That life with all its myriad forms is the result of chance is, according to Professor Osborn, a biological dogma. He everywhere uses the word "chance" as opposed to law, or to the sequence of cause and effect. This, it seems to me, is a misuse of the term. Is law, in this sense, ever suspended or annulled? If one chances to fall off his horse or his house, is it not gravity that pulls him down? Are not the laws of energy everywhere operative in all movements of matter in the material world? Chance is not opposed to law, but to design. Anything that befalls us that was not designed is a matter of chance. The fortuitous enters largely into all human life. If I carelessly toss a stone across the road, it is a matter of chance just where it will fall, but its course is not lawless. Does not gravity act upon it? does not the resistance of the air act upon it? does not the muscular force of my arm act upon it? and does not this complex of physical forces determine the precise spot where the stone shall fall? If, in its fall, it were to hit a bird or a mouse or a flower, that would be a matter of chance, so far as my will was concerned. Is not a meteoric stone falling out of space acted upon by similar forces, which determine where it shall strike the earth? In this case, we must substitute for the energy of my arm the cosmic energy that gives the primal impetus to all heavenly bodies. If the falling aerolite were to hit a person or a house, we should say it was a matter of chance, because it was not planned or designed. But when the shells of the long-range guns hit their invisible target or the bombs from the airplanes hit their marks, chance plays a part, because all the factors that enter into the problem are not and cannot be on the instant accurately measured. The collision of two heavenly bodies in the depth of space, which does happen, is, from our point of view, a matter of chance, although governed by inexorable law.
The forms of inanimate objects--rocks, hills, rivers, lakes--are matters of chance, since they serve no purpose: any other form would be as fit; but the forms of living things are always purposeful. Is it possible to believe that the human body, with all its complicated mechanism, its many wonderful organs of secretion and excretion and assimilation, is any more matter of chance than a watch or a phonograph is? Though what agent to substitute for the word "chance," I confess I do not know. The short cut to an omnipotent Creator sitting apart from the thing created will not satisfy the naturalist. And to make energy itself creative, as Professor Osborn does, is only to substitute one god for another. I can no more think of the course of organic evolution as being accidental in the Darwinian sense, than I can think of the evolution of the printing-press or the aeroplane as being accidental, although chance has played its part. Can we think of the first little horse of which we have any record, the eohippus of three or four millions of years ago, as evolving by accidental variations into the horse of our time, without presupposing an equine impulse to development? As well might we trust our ships to the winds and waves with the expectation that they will reach their several ports.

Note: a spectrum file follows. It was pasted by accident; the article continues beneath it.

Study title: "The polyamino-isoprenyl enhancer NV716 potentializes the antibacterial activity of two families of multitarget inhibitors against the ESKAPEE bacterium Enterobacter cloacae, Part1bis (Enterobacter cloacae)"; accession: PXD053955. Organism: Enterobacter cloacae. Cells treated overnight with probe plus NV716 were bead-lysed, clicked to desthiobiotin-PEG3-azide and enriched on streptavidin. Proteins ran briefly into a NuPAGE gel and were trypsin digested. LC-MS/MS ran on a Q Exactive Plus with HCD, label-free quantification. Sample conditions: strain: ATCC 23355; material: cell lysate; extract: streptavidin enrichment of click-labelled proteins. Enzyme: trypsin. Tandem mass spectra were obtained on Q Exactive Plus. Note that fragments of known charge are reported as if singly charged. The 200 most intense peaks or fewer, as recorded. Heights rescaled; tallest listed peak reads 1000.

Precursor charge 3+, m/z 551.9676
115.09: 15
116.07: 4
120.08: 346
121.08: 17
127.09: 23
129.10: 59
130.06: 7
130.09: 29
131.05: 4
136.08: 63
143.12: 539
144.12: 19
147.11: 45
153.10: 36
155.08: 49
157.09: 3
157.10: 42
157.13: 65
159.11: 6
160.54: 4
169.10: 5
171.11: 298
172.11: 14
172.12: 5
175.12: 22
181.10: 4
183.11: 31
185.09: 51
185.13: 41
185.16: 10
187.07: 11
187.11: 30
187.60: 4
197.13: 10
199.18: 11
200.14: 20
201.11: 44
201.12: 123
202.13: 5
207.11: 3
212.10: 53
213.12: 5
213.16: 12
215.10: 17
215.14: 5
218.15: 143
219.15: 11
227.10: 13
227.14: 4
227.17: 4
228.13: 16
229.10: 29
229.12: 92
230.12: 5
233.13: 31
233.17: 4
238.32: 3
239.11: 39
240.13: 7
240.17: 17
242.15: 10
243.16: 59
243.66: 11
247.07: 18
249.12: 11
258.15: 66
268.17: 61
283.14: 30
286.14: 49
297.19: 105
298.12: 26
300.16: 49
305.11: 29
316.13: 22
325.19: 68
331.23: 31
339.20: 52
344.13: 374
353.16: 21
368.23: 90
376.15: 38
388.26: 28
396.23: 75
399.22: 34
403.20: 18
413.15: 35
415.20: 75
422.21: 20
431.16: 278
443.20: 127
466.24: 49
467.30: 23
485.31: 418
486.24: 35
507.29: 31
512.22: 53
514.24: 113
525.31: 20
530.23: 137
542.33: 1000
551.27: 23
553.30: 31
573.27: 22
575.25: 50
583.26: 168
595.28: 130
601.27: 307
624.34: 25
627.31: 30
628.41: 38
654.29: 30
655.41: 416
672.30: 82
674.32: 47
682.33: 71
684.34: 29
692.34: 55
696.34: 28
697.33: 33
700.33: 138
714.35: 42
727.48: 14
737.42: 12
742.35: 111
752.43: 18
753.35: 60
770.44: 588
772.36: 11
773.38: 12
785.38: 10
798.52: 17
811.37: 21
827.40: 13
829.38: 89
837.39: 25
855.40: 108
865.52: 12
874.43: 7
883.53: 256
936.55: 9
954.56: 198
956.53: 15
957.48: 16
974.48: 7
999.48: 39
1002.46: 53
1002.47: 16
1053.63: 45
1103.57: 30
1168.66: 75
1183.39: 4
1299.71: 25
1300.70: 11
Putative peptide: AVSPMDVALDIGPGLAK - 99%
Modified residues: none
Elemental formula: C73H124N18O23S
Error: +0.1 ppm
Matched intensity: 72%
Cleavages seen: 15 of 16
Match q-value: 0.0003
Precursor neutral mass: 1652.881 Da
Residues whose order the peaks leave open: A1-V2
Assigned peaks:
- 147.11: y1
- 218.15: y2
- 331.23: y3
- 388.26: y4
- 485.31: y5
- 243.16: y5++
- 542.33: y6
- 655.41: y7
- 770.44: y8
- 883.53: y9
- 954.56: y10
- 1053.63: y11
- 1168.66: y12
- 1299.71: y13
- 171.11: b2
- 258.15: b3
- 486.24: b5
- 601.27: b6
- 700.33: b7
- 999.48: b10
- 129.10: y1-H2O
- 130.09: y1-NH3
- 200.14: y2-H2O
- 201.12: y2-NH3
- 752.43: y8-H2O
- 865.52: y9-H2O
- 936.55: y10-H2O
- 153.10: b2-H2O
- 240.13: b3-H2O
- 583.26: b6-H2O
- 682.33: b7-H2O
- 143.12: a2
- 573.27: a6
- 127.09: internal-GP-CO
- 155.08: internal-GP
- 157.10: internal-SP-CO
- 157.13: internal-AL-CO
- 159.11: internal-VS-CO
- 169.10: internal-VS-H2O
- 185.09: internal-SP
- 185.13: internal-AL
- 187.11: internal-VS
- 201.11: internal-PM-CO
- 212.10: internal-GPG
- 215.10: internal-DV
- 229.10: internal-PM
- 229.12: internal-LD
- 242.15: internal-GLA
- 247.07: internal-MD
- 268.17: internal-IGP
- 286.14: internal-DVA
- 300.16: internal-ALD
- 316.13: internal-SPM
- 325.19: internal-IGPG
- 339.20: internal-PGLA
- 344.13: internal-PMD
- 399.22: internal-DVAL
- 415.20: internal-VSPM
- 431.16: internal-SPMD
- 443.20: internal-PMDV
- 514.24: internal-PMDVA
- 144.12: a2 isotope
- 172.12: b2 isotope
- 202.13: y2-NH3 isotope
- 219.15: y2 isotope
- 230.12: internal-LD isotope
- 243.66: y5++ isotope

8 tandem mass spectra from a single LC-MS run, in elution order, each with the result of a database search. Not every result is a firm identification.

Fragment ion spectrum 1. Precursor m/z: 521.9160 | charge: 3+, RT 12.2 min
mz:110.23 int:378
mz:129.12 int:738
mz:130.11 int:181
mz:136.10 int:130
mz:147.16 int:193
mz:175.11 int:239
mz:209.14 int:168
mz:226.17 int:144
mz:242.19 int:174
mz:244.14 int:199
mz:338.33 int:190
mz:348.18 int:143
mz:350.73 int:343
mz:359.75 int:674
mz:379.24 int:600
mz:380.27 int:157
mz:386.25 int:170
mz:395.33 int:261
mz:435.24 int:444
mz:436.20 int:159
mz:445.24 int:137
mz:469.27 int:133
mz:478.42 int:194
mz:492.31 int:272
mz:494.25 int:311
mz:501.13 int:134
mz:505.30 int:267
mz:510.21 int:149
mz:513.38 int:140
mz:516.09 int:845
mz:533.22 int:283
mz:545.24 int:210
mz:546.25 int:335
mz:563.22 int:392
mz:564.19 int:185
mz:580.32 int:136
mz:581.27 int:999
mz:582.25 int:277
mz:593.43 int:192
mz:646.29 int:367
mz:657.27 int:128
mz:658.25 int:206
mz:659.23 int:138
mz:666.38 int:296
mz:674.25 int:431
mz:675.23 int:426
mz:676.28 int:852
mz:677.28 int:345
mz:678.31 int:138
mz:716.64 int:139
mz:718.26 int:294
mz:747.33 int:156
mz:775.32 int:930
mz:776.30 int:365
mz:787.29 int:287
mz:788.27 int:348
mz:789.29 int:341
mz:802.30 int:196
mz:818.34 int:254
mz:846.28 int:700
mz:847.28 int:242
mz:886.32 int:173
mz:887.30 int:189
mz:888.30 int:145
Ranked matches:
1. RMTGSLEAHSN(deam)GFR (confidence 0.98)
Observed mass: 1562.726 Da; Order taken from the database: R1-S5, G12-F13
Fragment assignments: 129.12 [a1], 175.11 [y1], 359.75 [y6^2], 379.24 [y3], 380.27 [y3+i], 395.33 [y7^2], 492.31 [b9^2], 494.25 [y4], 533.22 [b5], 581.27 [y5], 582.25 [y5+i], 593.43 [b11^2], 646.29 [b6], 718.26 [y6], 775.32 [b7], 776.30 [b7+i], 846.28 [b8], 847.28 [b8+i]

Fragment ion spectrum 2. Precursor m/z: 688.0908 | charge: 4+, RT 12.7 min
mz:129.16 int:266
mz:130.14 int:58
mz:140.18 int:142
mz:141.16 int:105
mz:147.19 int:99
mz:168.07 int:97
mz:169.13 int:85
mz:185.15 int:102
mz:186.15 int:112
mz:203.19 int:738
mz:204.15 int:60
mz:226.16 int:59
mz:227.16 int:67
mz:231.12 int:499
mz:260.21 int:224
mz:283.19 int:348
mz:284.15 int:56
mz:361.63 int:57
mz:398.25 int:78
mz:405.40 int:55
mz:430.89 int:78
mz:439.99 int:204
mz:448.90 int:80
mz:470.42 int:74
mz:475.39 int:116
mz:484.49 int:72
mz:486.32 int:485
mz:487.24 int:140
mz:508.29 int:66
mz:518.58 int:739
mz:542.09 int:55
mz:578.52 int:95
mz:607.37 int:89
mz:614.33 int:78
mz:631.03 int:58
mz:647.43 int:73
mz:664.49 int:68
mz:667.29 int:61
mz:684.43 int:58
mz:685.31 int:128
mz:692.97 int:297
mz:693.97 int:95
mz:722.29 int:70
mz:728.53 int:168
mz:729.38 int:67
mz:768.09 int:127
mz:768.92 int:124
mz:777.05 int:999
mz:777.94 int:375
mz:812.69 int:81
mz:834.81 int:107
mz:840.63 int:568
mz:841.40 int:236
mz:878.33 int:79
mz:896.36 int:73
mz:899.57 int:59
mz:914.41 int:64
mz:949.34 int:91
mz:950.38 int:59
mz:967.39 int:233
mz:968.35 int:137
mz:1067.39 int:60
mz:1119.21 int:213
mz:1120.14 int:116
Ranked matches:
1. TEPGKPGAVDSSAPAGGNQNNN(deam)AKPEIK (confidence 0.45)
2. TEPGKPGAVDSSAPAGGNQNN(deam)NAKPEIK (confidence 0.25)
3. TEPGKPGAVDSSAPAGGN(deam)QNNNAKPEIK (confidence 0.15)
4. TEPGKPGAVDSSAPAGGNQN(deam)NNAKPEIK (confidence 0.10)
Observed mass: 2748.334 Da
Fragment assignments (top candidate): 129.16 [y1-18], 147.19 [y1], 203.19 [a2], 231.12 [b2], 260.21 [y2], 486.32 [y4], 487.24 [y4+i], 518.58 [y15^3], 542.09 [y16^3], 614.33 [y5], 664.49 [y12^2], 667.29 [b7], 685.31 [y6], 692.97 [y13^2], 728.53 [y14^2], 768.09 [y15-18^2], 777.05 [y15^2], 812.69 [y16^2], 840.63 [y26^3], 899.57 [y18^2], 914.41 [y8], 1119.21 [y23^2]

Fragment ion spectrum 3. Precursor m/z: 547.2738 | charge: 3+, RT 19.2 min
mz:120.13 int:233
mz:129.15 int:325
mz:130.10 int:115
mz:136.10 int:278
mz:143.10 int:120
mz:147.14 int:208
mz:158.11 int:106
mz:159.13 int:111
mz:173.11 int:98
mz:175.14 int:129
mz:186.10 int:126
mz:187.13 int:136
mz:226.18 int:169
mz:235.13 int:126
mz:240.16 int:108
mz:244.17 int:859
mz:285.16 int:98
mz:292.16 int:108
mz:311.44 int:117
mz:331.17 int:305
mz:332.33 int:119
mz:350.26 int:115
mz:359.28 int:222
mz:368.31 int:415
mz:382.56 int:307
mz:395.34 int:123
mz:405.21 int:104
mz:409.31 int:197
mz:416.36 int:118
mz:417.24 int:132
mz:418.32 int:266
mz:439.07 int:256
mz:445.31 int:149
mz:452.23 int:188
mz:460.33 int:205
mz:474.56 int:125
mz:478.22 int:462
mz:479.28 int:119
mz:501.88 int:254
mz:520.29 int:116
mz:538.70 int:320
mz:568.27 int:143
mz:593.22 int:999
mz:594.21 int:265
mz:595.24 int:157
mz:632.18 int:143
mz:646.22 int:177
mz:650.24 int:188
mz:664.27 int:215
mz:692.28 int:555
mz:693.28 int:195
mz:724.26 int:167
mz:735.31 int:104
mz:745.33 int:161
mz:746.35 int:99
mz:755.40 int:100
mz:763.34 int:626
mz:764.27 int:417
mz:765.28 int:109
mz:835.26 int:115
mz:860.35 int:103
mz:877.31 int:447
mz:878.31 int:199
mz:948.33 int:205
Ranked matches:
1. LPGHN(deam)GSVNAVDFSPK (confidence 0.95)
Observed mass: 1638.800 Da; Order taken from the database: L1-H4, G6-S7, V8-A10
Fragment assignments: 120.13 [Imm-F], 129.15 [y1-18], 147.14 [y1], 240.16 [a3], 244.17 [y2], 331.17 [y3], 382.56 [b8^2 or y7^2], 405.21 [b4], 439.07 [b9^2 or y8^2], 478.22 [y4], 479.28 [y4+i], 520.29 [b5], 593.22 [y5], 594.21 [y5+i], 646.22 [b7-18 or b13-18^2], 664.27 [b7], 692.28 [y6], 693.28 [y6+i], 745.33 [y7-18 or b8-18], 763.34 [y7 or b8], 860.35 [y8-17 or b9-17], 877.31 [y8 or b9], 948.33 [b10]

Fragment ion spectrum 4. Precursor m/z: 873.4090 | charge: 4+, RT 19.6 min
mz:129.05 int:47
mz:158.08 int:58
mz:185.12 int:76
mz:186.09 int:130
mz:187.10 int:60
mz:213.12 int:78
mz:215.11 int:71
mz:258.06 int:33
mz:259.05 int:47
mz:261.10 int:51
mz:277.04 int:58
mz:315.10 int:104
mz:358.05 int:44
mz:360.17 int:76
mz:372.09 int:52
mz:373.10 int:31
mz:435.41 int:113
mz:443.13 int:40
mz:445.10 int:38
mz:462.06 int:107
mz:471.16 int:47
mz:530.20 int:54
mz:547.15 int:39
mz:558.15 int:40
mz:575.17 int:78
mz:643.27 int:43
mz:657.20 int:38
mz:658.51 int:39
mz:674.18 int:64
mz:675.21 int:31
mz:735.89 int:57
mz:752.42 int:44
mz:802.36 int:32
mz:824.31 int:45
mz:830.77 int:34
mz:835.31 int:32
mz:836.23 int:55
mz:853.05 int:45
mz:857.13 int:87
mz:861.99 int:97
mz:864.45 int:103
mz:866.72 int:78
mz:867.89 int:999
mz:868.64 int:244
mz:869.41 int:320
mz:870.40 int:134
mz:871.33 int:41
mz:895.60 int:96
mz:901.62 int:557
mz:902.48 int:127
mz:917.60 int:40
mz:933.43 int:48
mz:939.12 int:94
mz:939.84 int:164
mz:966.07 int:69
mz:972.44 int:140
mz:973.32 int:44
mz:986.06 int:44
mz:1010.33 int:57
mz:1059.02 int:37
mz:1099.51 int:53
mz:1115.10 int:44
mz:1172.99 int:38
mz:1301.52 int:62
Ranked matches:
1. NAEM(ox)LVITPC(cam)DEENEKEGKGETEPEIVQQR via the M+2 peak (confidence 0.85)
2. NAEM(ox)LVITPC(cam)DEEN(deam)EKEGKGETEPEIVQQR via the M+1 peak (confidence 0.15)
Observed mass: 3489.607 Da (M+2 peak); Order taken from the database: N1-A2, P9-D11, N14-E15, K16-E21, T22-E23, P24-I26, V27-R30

Are we to believe that we live in an entirely mechanical and fortuitous world--a world which has no interior, which is only a maze of acting, reacting, and interacting of blind physical forces? According to the chance theory, the struggle of a living body to exist does not differ from the vicissitudes of, say, water seeking an equilibrium, or heat a uniform temperature.
Chance has played an important part in human history, and in all life-history--often, no doubt, the main part--since history began. It was by chance that Columbus discovered America; he simply blundered upon it. He had set out on his voyage with something quite different in view. But his ship, and the crew, and the voyage itself, were not matters of chance but of purpose.
According to the selectionists' theory, chance gave the bird its wings, the fish its fins, the porcupine its quills, the skunk its fetid secretion, the cuttlefish its ink, the swordfish its sword, the electric eel its powerful battery; it gave the giraffe its long neck, the camel its hump, the horse its hoof, the ruminants their horns and double stomach, and so on. According to Weismann, it gave us our eyes, our ears, our hands with the fingers and opposing thumb, it gave us all the complicated and wonderful organs of our bodies, and all their circulation, respiration, digestion, assimilation, secretion, excretion, reproduction. All we are, or can be, the selectionist credits to Natural Selection.
Try to think of that wonderful organ, the eye, with all its marvelous powers and adaptations, as the result of what we call chance or Natural Selection. Well may Darwin have said that the eye made him shudder when he tried to account for it by Natural Selection. Why, its adaptations in one respect alone, minor though they be, are enough to stagger any number of selectionists. I refer to the rows of peculiar glands that secrete an oily substance, differing in chemical composition from any other secretion, a secretion which keeps the eyelids from sticking together in sleep. "Behavior as lawless as snowflakes," says Whitman--a phrase which probably stuck to him from Rousseau; but are snowflakes and raindrops lawless? To us creatures of purpose, they are so because the order of their falling is haphazard. They obey their own laws. Again we see chance working inside of law.
When the sower scatters the seed-grains from his hand, he does not and cannot determine the point of soil upon which any of them shall fall, but there is design in his being there and in sowing the seed. Astronomy is an exact science, biology is not. The celestial events always happen on time. The astronomers can tell us to the fraction of a second when the eclipses of the sun and moon and the transit of the inferior planets across the sun's disk will take place. They know and have measured all the forces that bring them about. Now, if we knew with the same mathematical precision all the elements that enter into the complex of forces which shapes our lives, could we forecast the future with the same accuracy with which the astronomers forecast the movements of the orbs? or are there incommensurable factors in life?